March 25, 2013
To say I was a newly minted pilot at the time of this story would be putting it mildly. Having just passed my practical on Wednesday, on Friday I flew the 300+ miles to Georgia to help a friend move into her dorm. After dinner on Saturday, I asked if she would like to take a little flight to see what the campus looked like from the night sky.
There had been a thunderstorm through the area a couple hours before - we had gotten wet running in to the restaurant from the car before dinner - but by the time we got out to the airport near campus the sky looked much better. There was no moon out, but there were stars visible.
Talking with the FBO manager when I had arrived, I had found out that a flight service station was located on the field, so in lieu of calling for a briefing, I went and knocked on their door. They weren't busy and one of the briefers showed us around their facility. While we talked I asked him about making a little sight seeing jaunt and he told me that the thunderstorms had moved on and that I should be fine.
So after a thorough pre-flight and familiarizing my passenger with the aircraft, we took off into warm muggy air. We had been just puttering about from place to place at about 1500 agl for about twenty minutes, looking at the town and the campus, when suddenly there was a very hard bump. "What in the world?", I wondered as I snapped my attention from the ground to the sky. At that moment a flash of lightning blinded me. "Goodness, that's not terribly promising!" I said aloud. Another hard bump and then I felt the 172 drop out from under me. By the time I recovered from the flash, I saw we had lost over 500 feet. I said, "I think we should head back now".
She said "OK. That was fun".
"It's not over yet", I quoted Princess Leia to myself. I pushed the throttle in and started a climbing turn to the east to put my tail to the storm. Luckily the airport is east of town and even though I had not been really keeping track of where we were in relation to it, my turn away from the storm aligned us on about a 5 mile final with the primary. I called the tower and told them where we were and that we were coming in. The controller couldn't have helped noticing the lightning popping off in our direction, because he cleared us straight in - even though this actually meant landing downwind. I knew the airport's 8000 X 100 feet was more than enough to get a 172 down on, even flying it down to the deck with some power still in for safety margin and a gusty tailwind. The rain caught up to us at about 50 feet over the threshold. I figured I had it made, so I put out the power. It's a good thing the folks at Cessna make strong landing gear legs, because moments later a downdraft slammed us into the concrete mid-flare. It was a strong enough burst to keep us pinned there without bouncing at all. I tried to remember which way to orient the controls in gusty wind as we taxied slowly back to the ramp in a real gully-washing rain. It was raining too hard to find a parking spot, so I just stopped in the general neighborhood, swung it around to face into the gusts, pushed the yoke to the panel and stood on the brakes until the rain let up about 10 minutes later.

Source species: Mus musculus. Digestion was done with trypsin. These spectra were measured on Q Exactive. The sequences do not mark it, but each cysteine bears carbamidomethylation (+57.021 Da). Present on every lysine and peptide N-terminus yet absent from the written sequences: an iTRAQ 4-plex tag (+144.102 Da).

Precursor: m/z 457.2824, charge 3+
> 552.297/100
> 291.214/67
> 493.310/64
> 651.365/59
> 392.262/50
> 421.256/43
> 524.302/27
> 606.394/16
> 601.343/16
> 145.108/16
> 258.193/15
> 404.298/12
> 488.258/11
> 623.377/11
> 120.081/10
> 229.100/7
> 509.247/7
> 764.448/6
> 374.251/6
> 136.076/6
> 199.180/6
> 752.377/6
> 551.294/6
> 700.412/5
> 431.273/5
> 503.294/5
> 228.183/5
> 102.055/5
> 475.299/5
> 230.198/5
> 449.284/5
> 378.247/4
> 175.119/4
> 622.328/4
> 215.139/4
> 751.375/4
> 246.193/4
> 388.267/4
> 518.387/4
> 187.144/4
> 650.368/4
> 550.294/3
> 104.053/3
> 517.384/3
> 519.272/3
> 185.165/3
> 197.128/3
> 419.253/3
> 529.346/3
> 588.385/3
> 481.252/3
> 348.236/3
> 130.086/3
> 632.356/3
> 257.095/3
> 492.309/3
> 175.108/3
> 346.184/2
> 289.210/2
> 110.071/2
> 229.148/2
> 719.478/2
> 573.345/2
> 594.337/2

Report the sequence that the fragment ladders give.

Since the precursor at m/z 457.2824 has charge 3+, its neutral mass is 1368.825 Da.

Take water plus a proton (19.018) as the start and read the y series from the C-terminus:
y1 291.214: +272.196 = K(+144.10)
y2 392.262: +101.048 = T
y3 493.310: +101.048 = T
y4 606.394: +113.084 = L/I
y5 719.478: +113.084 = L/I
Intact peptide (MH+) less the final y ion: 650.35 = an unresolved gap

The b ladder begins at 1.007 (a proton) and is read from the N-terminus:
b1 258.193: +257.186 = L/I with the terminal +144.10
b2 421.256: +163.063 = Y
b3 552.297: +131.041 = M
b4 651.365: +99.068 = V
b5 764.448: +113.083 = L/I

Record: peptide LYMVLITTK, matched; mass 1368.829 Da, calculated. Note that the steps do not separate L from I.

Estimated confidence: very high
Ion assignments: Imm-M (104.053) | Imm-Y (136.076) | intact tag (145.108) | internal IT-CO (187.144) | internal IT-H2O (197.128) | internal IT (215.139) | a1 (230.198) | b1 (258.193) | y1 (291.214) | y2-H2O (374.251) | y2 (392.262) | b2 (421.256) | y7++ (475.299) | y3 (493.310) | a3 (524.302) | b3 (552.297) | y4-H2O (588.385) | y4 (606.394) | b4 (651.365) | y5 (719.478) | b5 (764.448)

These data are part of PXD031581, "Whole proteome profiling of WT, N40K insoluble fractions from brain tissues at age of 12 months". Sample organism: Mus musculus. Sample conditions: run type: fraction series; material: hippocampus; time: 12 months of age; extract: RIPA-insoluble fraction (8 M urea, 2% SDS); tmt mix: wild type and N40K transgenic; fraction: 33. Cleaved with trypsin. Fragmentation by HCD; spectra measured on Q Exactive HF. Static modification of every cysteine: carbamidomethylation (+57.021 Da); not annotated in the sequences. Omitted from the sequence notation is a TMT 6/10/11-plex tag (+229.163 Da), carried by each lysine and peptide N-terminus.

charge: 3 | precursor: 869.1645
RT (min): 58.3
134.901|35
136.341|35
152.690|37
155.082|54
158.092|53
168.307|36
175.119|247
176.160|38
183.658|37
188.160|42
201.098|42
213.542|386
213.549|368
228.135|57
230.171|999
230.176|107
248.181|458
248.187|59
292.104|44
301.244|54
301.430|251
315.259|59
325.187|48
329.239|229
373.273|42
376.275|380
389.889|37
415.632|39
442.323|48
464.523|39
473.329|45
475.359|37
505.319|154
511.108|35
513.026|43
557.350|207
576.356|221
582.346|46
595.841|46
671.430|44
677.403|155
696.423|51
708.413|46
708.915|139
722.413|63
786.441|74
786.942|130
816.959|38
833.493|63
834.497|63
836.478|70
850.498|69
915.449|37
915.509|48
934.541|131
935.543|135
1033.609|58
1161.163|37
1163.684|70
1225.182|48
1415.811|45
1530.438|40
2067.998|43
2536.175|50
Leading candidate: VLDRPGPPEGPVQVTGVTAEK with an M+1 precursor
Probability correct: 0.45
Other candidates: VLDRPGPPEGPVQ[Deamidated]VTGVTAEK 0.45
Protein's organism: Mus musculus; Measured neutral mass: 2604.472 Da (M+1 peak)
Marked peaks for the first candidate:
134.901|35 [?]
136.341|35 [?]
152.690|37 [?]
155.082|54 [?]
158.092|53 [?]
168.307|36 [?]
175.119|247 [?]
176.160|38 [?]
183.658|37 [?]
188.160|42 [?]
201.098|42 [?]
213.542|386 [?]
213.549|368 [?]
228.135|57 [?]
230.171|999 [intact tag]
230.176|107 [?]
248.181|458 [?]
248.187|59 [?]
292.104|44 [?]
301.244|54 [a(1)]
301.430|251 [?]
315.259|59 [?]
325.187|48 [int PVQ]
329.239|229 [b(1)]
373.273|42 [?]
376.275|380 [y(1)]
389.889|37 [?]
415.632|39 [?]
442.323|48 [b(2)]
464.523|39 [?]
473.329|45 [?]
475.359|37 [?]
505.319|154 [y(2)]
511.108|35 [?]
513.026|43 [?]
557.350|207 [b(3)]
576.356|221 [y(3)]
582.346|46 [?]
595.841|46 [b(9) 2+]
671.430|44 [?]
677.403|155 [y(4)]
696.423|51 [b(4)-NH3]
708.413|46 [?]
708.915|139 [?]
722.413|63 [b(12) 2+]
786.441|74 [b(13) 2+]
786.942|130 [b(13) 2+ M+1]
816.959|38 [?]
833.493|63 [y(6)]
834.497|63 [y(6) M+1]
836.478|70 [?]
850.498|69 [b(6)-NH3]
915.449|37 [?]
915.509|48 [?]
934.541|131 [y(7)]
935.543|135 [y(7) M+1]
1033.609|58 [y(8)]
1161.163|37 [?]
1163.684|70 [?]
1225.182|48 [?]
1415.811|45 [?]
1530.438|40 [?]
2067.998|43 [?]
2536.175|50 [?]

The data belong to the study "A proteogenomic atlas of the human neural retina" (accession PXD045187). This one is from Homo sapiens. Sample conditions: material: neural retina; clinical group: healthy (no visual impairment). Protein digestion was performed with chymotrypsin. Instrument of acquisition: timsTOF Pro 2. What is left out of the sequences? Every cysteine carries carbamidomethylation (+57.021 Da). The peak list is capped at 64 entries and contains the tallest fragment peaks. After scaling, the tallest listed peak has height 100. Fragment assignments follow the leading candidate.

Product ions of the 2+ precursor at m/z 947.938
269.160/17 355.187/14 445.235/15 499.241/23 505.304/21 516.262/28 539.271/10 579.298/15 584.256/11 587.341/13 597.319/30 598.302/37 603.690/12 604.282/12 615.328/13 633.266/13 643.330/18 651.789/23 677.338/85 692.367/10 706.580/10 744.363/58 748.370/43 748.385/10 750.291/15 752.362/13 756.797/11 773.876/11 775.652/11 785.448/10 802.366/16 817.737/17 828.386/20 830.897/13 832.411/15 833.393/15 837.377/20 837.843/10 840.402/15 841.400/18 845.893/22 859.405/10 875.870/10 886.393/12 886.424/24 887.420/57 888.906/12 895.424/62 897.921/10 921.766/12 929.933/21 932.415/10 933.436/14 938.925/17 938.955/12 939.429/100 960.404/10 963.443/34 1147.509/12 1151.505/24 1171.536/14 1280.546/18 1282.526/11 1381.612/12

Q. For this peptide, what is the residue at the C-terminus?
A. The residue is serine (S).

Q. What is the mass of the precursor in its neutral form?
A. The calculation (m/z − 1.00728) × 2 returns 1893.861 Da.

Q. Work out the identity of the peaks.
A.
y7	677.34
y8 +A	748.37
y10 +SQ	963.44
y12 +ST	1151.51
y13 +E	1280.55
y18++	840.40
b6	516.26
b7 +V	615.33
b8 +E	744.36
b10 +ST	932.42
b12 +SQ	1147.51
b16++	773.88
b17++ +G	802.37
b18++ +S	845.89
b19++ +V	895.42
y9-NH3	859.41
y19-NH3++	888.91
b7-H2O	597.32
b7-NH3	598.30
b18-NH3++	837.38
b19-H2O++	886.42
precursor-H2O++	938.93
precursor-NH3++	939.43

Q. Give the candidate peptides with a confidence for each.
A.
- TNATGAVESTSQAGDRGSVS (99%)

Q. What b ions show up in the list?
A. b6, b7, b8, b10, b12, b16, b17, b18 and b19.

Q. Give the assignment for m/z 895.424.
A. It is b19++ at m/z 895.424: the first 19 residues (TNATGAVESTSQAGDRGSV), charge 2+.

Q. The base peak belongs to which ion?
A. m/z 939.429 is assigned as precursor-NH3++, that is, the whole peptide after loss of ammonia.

Looking back on the incident, the main thing I had going for us was that in spite of my low number of total hours, I was very current and very connected with this particular aircraft's performance. I had logged some 10 hours of intensive practice flying in the previous 2 weeks leading up to taking my practical and all of those hours were in that airplane. Power landings, emergency procedures, staying oriented at night, stalls and steep turns - all that sort of thing were fresh in my skill set. That said, luck was probably just as important however. Had we been more than 5 miles away from the field, if the storm approached from anything besides directly the opposite direction from our path back to the airport, or even if I had tried to fly a regular pattern, the outcome may well have been much different.
The rain finally let up enough for me to move the plane to a parking space and get it tied down. Walking back to the car, my passenger's only negative comment about the flight was that the landing seemed much harder than in an airliner. I took the blame for the sloppy landing. Sometimes ignorance is indeed bliss.
Wind and Gusts,
Safety and Education,
Takeoffs and Landings,
Beringer Wheels and Brakes announced the availability of several types of aircraft wheels on July 29 at EAA AirVenture in Oshkosh, Wisconsin, and said a new anti-groundloop tailwheel design is forthcoming.
The widespread presence of angle-of-attack indicators in general aviation aircraft could reduce fatal loss-of-control accidents caused by inadvertent stalls, said the FAA.
Flight Design says production and testing of its four-seat C4 is on target despite the ongoing conflict in Ukraine.
VOLUNTEER AT AN AOPA FLY-IN NEAR YOU!
SHARE YOUR PASSION. VOLUNTEER AT AN AOPA FLY-IN. CLICK TO LEARN MORE >>>
VOLUNTEER LOCALLY AT AOPA FLY-IN! CLICK TO LEARN MORE >>>
BE A PART OF THE FLY-IN VOLUNTEER CREW! CLICK TO LEARN MORE >>>